I don’t know about you but I’ve been dragging a lot of crap around with me for a lot of years.
When my husband and I married, we brought our boxes o’ crap with us, unpacked what we needed and tossed the rest in the attic.
Those dual evil-doers, cancer and coronavirus, have kept me housebound but far from bored.
We’ve torn through those boxes, ridding everything that was “mine” and “yours” and making it ours.
On a personal level, I’ve sifted through every aspect of my life like a jeweler searching for precious stones to keep. I sorted 4 piles: Keep, donate, recycle, burn.
The burn pile, I admit, was my favorite.
I know, I know, probably not eco-friendly but seeing old party pics curl and burn, watching the drunk, dazed look on my face disappear along with bad boyfriends and fair-weather friends?
Burn baby, burn.
Watching everything go up in smoke felt so freeing. I even burned the first draft of my manuscript, releasing myself from whatever expectations I have of it.
Don’t worry. I have another, far better draft.
Writing is rewriting.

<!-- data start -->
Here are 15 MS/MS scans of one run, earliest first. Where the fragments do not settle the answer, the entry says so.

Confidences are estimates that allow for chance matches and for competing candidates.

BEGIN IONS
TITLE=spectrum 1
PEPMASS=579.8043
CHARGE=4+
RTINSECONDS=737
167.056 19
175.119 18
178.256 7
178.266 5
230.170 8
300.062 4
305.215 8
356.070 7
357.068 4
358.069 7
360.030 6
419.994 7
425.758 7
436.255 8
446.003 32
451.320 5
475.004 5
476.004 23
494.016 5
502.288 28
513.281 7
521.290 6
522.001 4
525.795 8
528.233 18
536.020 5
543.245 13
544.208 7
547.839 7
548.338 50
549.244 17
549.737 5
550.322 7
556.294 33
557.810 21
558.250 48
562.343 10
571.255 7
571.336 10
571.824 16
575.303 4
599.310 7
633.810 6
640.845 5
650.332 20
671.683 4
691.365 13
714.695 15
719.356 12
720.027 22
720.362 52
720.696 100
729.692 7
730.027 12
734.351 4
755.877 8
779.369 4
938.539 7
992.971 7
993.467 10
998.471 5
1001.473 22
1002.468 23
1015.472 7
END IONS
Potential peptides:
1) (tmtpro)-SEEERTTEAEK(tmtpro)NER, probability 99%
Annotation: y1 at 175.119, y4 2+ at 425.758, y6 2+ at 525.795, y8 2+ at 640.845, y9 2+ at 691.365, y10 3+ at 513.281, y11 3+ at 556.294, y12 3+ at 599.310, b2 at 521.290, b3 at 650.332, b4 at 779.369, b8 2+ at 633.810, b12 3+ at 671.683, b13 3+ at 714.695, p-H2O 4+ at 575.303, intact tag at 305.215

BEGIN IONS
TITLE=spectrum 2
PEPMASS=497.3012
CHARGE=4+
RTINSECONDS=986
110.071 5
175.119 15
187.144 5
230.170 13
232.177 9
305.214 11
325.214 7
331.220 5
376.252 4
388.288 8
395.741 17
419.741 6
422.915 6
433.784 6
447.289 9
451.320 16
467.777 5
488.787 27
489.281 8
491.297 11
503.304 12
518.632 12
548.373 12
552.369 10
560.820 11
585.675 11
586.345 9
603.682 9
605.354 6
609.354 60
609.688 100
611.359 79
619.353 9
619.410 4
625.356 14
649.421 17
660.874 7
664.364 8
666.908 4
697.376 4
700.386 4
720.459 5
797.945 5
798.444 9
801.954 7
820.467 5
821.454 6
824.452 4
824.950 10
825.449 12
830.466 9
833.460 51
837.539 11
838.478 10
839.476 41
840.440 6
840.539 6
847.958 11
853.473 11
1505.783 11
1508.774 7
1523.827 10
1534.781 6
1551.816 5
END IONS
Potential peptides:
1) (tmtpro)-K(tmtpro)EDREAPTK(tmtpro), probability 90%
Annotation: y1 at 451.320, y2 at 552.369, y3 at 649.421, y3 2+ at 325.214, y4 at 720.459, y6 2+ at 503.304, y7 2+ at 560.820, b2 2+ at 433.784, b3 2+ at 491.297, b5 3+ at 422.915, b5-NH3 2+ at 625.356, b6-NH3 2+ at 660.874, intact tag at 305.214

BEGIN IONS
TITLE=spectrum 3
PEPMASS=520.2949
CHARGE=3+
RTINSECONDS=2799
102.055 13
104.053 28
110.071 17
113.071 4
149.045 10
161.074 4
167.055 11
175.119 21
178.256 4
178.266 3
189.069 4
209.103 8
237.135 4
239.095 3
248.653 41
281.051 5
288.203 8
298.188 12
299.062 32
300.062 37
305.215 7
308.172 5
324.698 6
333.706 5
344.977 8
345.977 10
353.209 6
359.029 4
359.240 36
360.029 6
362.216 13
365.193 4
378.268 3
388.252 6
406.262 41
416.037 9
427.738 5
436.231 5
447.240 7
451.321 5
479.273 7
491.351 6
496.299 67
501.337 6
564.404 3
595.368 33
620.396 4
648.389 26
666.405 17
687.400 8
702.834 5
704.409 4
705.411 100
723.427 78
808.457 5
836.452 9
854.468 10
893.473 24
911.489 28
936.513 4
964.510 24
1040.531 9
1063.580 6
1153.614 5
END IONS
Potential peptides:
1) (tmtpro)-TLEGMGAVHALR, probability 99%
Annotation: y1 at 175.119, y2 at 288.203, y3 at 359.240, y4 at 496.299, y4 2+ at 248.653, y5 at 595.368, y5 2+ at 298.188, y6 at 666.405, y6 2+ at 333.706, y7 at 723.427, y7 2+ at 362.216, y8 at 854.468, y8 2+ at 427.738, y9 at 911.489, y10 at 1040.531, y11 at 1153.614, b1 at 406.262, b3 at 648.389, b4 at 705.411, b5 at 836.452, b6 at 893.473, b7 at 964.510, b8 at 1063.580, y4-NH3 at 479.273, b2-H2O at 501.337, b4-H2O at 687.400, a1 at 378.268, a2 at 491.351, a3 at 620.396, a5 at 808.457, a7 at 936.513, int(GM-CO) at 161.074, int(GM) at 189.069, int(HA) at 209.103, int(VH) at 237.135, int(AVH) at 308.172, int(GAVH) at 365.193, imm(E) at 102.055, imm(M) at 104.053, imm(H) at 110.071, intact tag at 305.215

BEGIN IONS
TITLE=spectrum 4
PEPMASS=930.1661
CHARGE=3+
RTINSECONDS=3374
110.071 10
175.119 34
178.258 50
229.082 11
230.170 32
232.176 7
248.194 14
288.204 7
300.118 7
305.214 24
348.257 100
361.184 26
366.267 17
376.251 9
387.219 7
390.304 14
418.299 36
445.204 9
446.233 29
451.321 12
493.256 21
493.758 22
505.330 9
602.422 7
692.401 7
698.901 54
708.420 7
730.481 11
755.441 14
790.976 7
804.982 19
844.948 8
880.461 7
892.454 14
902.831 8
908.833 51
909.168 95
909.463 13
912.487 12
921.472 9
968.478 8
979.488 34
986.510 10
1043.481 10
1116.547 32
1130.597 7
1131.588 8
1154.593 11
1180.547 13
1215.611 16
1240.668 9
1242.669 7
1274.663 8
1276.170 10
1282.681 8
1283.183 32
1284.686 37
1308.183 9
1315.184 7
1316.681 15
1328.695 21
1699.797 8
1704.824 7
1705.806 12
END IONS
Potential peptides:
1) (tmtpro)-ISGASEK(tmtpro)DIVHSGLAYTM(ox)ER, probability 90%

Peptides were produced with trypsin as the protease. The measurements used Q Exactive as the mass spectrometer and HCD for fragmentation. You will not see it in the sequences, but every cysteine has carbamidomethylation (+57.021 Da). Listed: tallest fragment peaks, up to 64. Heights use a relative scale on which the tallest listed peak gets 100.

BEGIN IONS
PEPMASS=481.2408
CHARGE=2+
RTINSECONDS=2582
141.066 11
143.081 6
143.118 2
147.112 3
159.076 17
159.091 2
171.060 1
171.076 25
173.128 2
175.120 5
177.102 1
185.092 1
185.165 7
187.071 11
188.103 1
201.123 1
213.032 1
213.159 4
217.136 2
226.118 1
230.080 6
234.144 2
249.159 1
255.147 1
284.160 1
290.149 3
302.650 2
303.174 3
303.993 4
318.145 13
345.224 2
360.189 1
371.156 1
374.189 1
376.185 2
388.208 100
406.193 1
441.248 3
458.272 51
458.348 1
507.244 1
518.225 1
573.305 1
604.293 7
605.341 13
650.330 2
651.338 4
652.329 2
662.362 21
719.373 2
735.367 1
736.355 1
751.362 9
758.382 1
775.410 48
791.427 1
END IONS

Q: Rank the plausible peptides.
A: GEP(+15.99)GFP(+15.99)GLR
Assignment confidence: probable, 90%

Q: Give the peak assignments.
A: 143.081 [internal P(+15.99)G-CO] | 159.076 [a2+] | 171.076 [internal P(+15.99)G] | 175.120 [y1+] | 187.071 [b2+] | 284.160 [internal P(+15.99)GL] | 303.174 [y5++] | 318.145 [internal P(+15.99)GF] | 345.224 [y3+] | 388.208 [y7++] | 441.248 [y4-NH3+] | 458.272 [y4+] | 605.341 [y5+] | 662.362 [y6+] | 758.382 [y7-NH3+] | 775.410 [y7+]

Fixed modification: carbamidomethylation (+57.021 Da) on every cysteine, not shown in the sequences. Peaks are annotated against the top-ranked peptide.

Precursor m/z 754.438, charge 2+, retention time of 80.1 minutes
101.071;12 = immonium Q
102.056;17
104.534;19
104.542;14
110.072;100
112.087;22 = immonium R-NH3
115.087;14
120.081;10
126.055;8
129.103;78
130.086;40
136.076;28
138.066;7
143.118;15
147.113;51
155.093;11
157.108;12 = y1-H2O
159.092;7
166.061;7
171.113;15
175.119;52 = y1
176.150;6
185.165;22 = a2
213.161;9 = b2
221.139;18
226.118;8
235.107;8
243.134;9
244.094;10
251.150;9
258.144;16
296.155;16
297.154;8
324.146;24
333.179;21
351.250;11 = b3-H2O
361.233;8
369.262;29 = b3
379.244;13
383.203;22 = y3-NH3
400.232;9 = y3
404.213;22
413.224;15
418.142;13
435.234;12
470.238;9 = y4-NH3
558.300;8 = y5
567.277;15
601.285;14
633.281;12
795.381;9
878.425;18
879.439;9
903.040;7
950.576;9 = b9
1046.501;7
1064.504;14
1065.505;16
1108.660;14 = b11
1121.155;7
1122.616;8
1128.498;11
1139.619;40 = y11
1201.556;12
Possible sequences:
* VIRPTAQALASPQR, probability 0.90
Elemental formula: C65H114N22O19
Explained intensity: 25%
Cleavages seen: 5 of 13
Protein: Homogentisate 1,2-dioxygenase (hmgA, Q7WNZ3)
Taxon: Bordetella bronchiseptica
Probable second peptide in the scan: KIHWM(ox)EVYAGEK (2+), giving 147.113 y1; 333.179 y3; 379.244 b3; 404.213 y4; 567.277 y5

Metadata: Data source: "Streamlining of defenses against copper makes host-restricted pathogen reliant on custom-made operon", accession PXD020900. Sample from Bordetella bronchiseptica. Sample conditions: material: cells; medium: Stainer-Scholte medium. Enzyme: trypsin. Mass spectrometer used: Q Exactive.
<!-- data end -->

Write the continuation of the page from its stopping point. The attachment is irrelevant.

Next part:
Living is rewiring.
Tear out that old emotional crap associated with people, places and things that don’t serve you. You need permission?
There are those who believe physical ailments are first created emotionally.
If that’s true, I must need some serious rewiring.
My week off chemo, I meet with Bruce Lee for a progress report. It’s late June and I feel good, strong.
Bruce Lee walks in and the first thing I notice is, he’s rather jovial. Cheery even, for an Oncologist.
“We’ve been measuring your CEA — carcinoembryonic antigen. It’s a protein the cancer makes that we measure in the blood, otherwise known as a tumor marker. It’s dropping: 9.6 in January, 9.1 in May and today? 6.9”
Daaayum. That’s good, right?
“That’s really good,” he confirms.